Presently, there are very few such devices offering front-facing cameras, but market/consumer pressure will likely change that over the next 12 months or so. Why? ATT recently announced that they are rolling out a video chat service (some phones currently available will support it). It is, as you would expect, a way for people to do live video chats on their phone. You don’t need to have a video camera on your phone, simply the right internal bits that will allow you to receive it and watch the feed (so for example i could turn on my cam and do a voice chat with someone where they could watch me, but all i could do is hear their voice). As more and more consumers warm to the idea, manufacturers will have to respond with front-camera products. Yes, there will be data usage issues with this, but carriers these days are all about upselling and finding new revenue streams (see ringtones, games, audio/video content, sms/mms) as basic phone service price plans continue to drop. Video chat could very well be the next big thing.

    IM clients generally
    As I mentioned earlier, I could not sleep. Because of this, I actually bothered to go through all of the phones currently offered by ATT. Outside of the child-targeted Firefly (which has been discontinued), a now out of date Blackberry 8700c, and the nokia 9300, all of the phones they offer include IM capabilities. So what gives with the iPhone? It’s omission is a glaring one, and flies in the face of all the other existing ATT products. There is simply no good reason to keep an IM client off the iPhone and it is certainly not for sms/text plan packages and upgrades. The economic interest of sms plans would run generally independent of IM client inclusion. Why? Because a lof of the people in the target demographic were going to get a bigger text plan anyway (likely an unlimited plan). in fact, people who have one of these other ATT phones that offer IM usually have a large text package anyway, as that is a preferable method of short communication for some people. I would also argue that the IM and text operate in such distinct ways that I think it’s best to consider them as separate communication tools. I don’t use them the same way, and I am guessing I am not alone. They each provide plusses and minuses and times when they are ideal for use.

    MMS
    this stands for multimeda messaging services – sending photos, video and sounds like you would a text message. I didn’t bother to go through and count all the phones that have this capability, but I hope you will believe me when I say it is not a rare feature amongst current phones. Your upload to a web service comment misses the boat on a few levels. I guess the main problem with such a stance is that it’ is incredibly web 1.0. The name of the game now is mobility – you should know this. People want stuff now. They want it fast. Picture/video/audio messaging provides this instant gratification need. Shoot > view > send to friend(s). That is quick, easy and doesn’t require a web-based photo hosting service to muck things up. There’s also nothing stopping people from uploading these photos to their flickr account if they so choose, but that’s not the point.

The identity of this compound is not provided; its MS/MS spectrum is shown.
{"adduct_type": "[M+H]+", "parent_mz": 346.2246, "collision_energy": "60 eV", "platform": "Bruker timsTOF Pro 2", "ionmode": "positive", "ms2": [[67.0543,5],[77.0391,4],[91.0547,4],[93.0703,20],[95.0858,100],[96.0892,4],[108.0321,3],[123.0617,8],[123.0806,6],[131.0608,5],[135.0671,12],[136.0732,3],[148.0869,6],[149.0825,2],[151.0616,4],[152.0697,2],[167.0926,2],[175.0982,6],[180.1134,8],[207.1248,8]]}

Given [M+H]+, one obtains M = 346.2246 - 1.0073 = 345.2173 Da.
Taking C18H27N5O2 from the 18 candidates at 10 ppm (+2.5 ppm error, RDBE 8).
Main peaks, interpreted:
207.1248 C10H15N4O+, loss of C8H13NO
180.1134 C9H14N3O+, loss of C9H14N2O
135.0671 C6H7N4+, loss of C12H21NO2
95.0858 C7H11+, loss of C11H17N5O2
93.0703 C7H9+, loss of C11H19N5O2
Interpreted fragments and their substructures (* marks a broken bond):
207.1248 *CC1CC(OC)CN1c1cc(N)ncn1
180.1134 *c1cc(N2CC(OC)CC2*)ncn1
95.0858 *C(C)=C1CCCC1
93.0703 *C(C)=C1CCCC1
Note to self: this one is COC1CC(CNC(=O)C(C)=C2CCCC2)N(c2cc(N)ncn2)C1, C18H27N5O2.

A lot of phones have HORRIBLE WAP browsers. I am fortunate to be able to run Opera’s mobile browser (and it is pretty good), but a lot of people cannot. The time it takes to fire up the internet (remember, not everyone has a 3g-capable phone), enter the person’s flickr.com/username page, search for the pic, click on it and then wait for it to upload is way too long and generally inconvient to do from a phone when the alternative is just click your pic, hit send to and select the person’s name out of your phonebook. I think I could drive from the airport to the green hills mall in the time it would take me to do all that browser-based pic viewing on my old phone – yes, it was that bad.

    Under your browser-based view, far too many people would have to wait until they got home to view the pic, thus negating a lot of the point in picture messaging. It would also mean people would have to use a second service for video (like youtube). I think most people would rather stick with the ease of phone-based MMS. If you want to move it to the web, fine…but that should be a choice the user makes, not a requirement.

    Finally, The cost issues is not really much of a problem. People like texting and picture/video messaging. I’d be willing to bet that if you polled 1000 people and gave them the choice of unlimited sms/mms or internet access on their 2″ screen flip phone, the bulk of those asked would go with messaging.

    anyway, that’s just my 2c on the matter.

  • I agree with you Rex. iChat and ToDos are probably the two biggest apps missing from the iPhone.